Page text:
An American team has trained a computer to "read" people's minds.

The researchers at the Machine Learning Department at Carnegie Mellon University in Pittsburgh explain that the technology works by looking at scans of the brains as the participants thought about specific words.

The team used functional magnetic resonance imaging, which is a type of brain scan that can see real-time brain activity.

The computer was then calibrate by having nine student volunteers think of 58 different words, while imaging their brain activity.

"We gave instructions to people where we would tell them, 'We are going to show you words and we would like you, when you see this word, to think about its properties'", team leader Tom Mitchell told Reuters.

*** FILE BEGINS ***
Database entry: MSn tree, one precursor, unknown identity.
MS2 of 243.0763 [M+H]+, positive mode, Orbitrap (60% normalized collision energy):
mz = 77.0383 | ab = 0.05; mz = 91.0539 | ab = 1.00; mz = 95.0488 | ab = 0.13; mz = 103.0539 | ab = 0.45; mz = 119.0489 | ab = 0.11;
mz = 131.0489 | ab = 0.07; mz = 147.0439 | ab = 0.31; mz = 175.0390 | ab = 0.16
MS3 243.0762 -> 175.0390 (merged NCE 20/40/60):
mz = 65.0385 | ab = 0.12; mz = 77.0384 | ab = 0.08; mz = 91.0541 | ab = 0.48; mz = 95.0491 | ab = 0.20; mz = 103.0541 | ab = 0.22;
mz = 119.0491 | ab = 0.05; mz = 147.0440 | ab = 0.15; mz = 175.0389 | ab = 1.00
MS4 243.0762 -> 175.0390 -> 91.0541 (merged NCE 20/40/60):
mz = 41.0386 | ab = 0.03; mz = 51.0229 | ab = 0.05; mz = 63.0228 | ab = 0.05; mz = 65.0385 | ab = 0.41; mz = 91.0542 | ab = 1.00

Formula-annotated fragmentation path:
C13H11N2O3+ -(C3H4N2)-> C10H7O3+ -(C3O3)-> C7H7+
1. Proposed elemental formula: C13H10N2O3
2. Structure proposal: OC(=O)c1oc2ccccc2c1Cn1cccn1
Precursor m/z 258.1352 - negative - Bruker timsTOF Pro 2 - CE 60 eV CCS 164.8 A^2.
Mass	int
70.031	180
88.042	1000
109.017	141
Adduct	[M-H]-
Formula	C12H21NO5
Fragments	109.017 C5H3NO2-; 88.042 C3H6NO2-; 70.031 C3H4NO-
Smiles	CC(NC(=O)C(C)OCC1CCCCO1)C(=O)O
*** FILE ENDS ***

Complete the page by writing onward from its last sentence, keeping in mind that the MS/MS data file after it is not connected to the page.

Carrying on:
They then "averaged" the results for each word.

"If I show you the brain images for two words, the main thing you notice is that they look pretty much alike. If you look at them for a while you might see subtle differences", Mitchell continued.

The computer was then tested to see whether it could out a "brain image" with a word.

And it passed the test.

The next step is to study brain activity for phrases.

It is hoped that the research could lead to better understanding of how and where the brain stores information, which could, in turn, help treat language disorders and learning disabilities.